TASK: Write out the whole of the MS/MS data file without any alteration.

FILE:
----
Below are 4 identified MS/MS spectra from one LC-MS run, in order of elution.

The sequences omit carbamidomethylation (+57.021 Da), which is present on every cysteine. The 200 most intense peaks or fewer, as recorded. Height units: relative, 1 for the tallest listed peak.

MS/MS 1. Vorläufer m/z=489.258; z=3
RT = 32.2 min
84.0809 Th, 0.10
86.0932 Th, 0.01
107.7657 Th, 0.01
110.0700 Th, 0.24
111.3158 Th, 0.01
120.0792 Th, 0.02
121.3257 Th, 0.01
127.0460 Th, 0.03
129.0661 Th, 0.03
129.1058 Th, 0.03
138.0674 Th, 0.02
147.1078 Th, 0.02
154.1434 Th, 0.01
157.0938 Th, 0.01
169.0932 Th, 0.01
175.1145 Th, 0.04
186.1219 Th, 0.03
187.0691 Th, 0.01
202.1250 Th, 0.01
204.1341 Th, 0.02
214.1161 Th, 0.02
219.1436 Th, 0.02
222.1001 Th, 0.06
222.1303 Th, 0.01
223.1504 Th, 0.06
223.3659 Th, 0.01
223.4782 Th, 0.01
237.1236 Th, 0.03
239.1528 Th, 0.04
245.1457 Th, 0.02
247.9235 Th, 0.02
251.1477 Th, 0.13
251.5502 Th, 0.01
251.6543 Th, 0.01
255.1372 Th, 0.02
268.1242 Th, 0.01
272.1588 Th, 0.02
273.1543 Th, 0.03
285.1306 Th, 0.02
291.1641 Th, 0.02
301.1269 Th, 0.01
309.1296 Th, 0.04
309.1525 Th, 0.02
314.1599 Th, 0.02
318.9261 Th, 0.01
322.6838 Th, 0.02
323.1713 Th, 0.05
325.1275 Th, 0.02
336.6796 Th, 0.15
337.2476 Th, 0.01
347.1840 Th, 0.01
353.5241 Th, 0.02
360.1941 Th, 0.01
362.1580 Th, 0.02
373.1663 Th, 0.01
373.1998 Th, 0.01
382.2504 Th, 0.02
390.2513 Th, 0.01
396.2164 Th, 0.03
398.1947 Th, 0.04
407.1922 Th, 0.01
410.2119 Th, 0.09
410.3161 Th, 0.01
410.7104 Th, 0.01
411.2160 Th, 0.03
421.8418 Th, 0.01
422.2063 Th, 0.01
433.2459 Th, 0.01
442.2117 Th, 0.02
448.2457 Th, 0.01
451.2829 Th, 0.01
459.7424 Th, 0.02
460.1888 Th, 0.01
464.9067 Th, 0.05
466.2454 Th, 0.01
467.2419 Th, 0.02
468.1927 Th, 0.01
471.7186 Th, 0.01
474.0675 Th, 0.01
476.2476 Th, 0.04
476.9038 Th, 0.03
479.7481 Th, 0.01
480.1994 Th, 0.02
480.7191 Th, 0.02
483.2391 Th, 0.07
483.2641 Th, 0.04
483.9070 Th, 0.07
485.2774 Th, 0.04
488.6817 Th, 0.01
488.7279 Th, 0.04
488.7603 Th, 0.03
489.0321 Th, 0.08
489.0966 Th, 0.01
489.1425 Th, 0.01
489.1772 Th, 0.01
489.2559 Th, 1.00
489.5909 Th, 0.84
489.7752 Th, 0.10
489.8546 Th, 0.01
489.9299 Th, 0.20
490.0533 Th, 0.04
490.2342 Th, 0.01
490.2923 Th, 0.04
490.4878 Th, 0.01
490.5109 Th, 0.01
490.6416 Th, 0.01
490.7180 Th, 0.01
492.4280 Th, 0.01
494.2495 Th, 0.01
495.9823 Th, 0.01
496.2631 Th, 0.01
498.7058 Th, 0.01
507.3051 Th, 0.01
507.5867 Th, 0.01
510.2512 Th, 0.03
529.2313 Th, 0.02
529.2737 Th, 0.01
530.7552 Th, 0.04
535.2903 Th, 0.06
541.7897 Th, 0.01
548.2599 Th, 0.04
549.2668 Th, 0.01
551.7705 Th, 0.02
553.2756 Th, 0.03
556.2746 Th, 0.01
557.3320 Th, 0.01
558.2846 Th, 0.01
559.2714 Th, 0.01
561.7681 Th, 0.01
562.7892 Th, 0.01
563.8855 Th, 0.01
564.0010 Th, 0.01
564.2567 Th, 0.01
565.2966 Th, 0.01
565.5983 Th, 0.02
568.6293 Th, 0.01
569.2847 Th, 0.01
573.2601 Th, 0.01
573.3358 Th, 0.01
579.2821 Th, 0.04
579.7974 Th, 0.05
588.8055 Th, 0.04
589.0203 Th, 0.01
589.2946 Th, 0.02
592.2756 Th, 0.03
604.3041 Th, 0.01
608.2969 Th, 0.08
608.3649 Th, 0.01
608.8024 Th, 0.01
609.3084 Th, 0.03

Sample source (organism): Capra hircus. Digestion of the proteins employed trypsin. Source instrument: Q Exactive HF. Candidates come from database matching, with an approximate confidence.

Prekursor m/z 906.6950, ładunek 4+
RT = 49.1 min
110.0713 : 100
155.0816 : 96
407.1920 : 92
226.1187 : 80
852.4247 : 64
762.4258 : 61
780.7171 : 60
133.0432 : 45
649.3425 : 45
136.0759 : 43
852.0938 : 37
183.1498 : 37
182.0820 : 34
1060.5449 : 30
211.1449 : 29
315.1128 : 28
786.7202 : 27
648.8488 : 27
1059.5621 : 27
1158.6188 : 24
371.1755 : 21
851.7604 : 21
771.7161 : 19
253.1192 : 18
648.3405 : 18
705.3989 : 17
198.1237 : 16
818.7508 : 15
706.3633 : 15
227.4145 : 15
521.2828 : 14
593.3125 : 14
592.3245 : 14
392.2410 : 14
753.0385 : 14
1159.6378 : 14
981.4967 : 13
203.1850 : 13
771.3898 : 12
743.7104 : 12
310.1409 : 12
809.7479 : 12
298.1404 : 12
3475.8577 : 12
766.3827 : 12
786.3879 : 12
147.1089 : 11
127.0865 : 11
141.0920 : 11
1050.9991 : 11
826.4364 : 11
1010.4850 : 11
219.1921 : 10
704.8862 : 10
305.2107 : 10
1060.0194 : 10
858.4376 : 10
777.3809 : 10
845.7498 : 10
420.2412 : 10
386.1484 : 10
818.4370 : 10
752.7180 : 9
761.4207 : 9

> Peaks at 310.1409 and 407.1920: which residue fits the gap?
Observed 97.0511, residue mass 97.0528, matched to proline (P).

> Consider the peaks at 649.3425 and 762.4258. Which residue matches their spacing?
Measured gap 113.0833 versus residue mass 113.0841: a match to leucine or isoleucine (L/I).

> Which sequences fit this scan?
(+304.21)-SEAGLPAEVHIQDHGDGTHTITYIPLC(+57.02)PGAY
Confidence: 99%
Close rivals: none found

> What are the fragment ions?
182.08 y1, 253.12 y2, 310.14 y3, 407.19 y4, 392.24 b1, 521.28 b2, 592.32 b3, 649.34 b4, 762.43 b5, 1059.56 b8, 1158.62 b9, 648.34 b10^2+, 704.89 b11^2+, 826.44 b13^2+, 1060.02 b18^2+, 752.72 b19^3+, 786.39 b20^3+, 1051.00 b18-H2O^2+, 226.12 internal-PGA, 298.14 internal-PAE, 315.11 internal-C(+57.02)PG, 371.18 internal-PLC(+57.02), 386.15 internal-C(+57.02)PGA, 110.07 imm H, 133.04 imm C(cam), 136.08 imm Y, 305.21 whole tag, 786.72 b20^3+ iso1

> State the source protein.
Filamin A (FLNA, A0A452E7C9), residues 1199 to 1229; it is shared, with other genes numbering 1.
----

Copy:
Below are 4 identified MS/MS spectra from one LC-MS run, in order of elution.

The sequences omit carbamidomethylation (+57.021 Da), which is present on every cysteine. The 200 most intense peaks or fewer, as recorded. Height units: relative, 1 for the tallest listed peak.

MS/MS 1. Vorläufer m/z=489.258; z=3
RT = 32.2 min
84.0809 Th, 0.10
86.0932 Th, 0.01
107.7657 Th, 0.01
110.0700 Th, 0.24
111.3158 Th, 0.01
120.0792 Th, 0.02
121.3257 Th, 0.01
127.0460 Th, 0.03
129.0661 Th, 0.03
129.1058 Th, 0.03
138.0674 Th, 0.02
147.1078 Th, 0.02
154.1434 Th, 0.01
157.0938 Th, 0.01
169.0932 Th, 0.01
175.1145 Th, 0.04
186.1219 Th, 0.03
187.0691 Th, 0.01
202.1250 Th, 0.01
204.1341 Th, 0.02
214.1161 Th, 0.02
219.1436 Th, 0.02
222.1001 Th, 0.06
222.1303 Th, 0.01
223.1504 Th, 0.06
223.3659 Th, 0.01
223.4782 Th, 0.01
237.1236 Th, 0.03
239.1528 Th, 0.04
245.1457 Th, 0.02
247.9235 Th, 0.02
251.1477 Th, 0.13
251.5502 Th, 0.01
251.6543 Th, 0.01
255.1372 Th, 0.02
268.1242 Th, 0.01
272.1588 Th, 0.02
273.1543 Th, 0.03
285.1306 Th, 0.02
291.1641 Th, 0.02
301.1269 Th, 0.01
309.1296 Th, 0.04
309.1525 Th, 0.02
314.1599 Th, 0.02
318.9261 Th, 0.01
322.6838 Th, 0.02
323.1713 Th, 0.05
325.1275 Th, 0.02
336.6796 Th, 0.15
337.2476 Th, 0.01
347.1840 Th, 0.01
353.5241 Th, 0.02
360.1941 Th, 0.01
362.1580 Th, 0.02
373.1663 Th, 0.01
373.1998 Th, 0.01
382.2504 Th, 0.02
390.2513 Th, 0.01
396.2164 Th, 0.03
398.1947 Th, 0.04
407.1922 Th, 0.01
410.2119 Th, 0.09
410.3161 Th, 0.01
410.7104 Th, 0.01
411.2160 Th, 0.03
421.8418 Th, 0.01
422.2063 Th, 0.01
433.2459 Th, 0.01
442.2117 Th, 0.02
448.2457 Th, 0.01
451.2829 Th, 0.01
459.7424 Th, 0.02
460.1888 Th, 0.01
464.9067 Th, 0.05
466.2454 Th, 0.01
467.2419 Th, 0.02
468.1927 Th, 0.01
471.7186 Th, 0.01
474.0675 Th, 0.01
476.2476 Th, 0.04
476.9038 Th, 0.03
479.7481 Th, 0.01
480.1994 Th, 0.02
480.7191 Th, 0.02
483.2391 Th, 0.07
483.2641 Th, 0.04
483.9070 Th, 0.07
485.2774 Th, 0.04
488.6817 Th, 0.01
488.7279 Th, 0.04
488.7603 Th, 0.03
489.0321 Th, 0.08
489.0966 Th, 0.01
489.1425 Th, 0.01
489.1772 Th, 0.01
489.2559 Th, 1.00
489.5909 Th, 0.84
489.7752 Th, 0.10
489.8546 Th, 0.01
489.9299 Th, 0.20
490.0533 Th, 0.04
490.2342 Th, 0.01
490.2923 Th, 0.04
490.4878 Th, 0.01
490.5109 Th, 0.01
490.6416 Th, 0.01
490.7180 Th, 0.01
492.4280 Th, 0.01
494.2495 Th, 0.01
495.9823 Th, 0.01
496.2631 Th, 0.01
498.7058 Th, 0.01
507.3051 Th, 0.01
507.5867 Th, 0.01
510.2512 Th, 0.03
529.2313 Th, 0.02
529.2737 Th, 0.01
530.7552 Th, 0.04
535.2903 Th, 0.06
541.7897 Th, 0.01
548.2599 Th, 0.04
549.2668 Th, 0.01
551.7705 Th, 0.02
553.2756 Th, 0.03
556.2746 Th, 0.01
557.3320 Th, 0.01
558.2846 Th, 0.01
559.2714 Th, 0.01
561.7681 Th, 0.01
562.7892 Th, 0.01
563.8855 Th, 0.01
564.0010 Th, 0.01
564.2567 Th, 0.01
565.2966 Th, 0.01
565.5983 Th, 0.02
568.6293 Th, 0.01
569.2847 Th, 0.01
573.2601 Th, 0.01
573.3358 Th, 0.01
579.2821 Th, 0.04
579.7974 Th, 0.05
588.8055 Th, 0.04
589.0203 Th, 0.01
589.2946 Th, 0.02
592.2756 Th, 0.03
604.3041 Th, 0.01
608.2969 Th, 0.08
608.3649 Th, 0.01
608.8024 Th, 0.01
609.3084 Th, 0.03

Sample source (organism): Capra hircus. Digestion of the proteins employed trypsin. Source instrument: Q Exactive HF. Candidates come from database matching, with an approximate confidence.

Prekursor m/z 906.6950, ładunek 4+
RT = 49.1 min
110.0713 : 100
155.0816 : 96
407.1920 : 92
226.1187 : 80
852.4247 : 64
762.4258 : 61
780.7171 : 60
133.0432 : 45
649.3425 : 45
136.0759 : 43
852.0938 : 37
183.1498 : 37
182.0820 : 34
1060.5449 : 30
211.1449 : 29
315.1128 : 28
786.7202 : 27
648.8488 : 27
1059.5621 : 27
1158.6188 : 24
371.1755 : 21
851.7604 : 21
771.7161 : 19
253.1192 : 18
648.3405 : 18
705.3989 : 17
198.1237 : 16
818.7508 : 15
706.3633 : 15
227.4145 : 15
521.2828 : 14
593.3125 : 14
592.3245 : 14
392.2410 : 14
753.0385 : 14
1159.6378 : 14
981.4967 : 13
203.1850 : 13
771.3898 : 12
743.7104 : 12
310.1409 : 12
809.7479 : 12
298.1404 : 12
3475.8577 : 12
766.3827 : 12
786.3879 : 12
147.1089 : 11
127.0865 : 11
141.0920 : 11
1050.9991 : 11
826.4364 : 11
1010.4850 : 11
219.1921 : 10
704.8862 : 10
305.2107 : 10
1060.0194 : 10
858.4376 : 10
777.3809 : 10
845.7498 : 10
420.2412 : 10
386.1484 : 10
818.4370 : 10
752.7180 : 9
761.4207 : 9

> Peaks at 310.1409 and 407.1920: which residue fits the gap?
Observed 97.0511, residue mass 97.0528, matched to proline (P).

> Consider the peaks at 649.3425 and 762.4258. Which residue matches their spacing?
Measured gap 113.0833 versus residue mass 113.0841: a match to leucine or isoleucine (L/I).

> Which sequences fit this scan?
(+304.21)-SEAGLPAEVHIQDHGDGTHTITYIPLC(+57.02)PGAY
Confidence: 99%
Close rivals: none found

> What are the fragment ions?
182.08 y1, 253.12 y2, 310.14 y3, 407.19 y4, 392.24 b1, 521.28 b2, 592.32 b3, 649.34 b4, 762.43 b5, 1059.56 b8, 1158.62 b9, 648.34 b10^2+, 704.89 b11^2+, 826.44 b13^2+, 1060.02 b18^2+, 752.72 b19^3+, 786.39 b20^3+, 1051.00 b18-H2O^2+, 226.12 internal-PGA, 298.14 internal-PAE, 315.11 internal-C(+57.02)PG, 371.18 internal-PLC(+57.02), 386.15 internal-C(+57.02)PGA, 110.07 imm H, 133.04 imm C(cam), 136.08 imm Y, 305.21 whole tag, 786.72 b20^3+ iso1

> State the source protein.
Filamin A (FLNA, A0A452E7C9), residues 1199 to 1229; it is shared, with other genes numbering 1.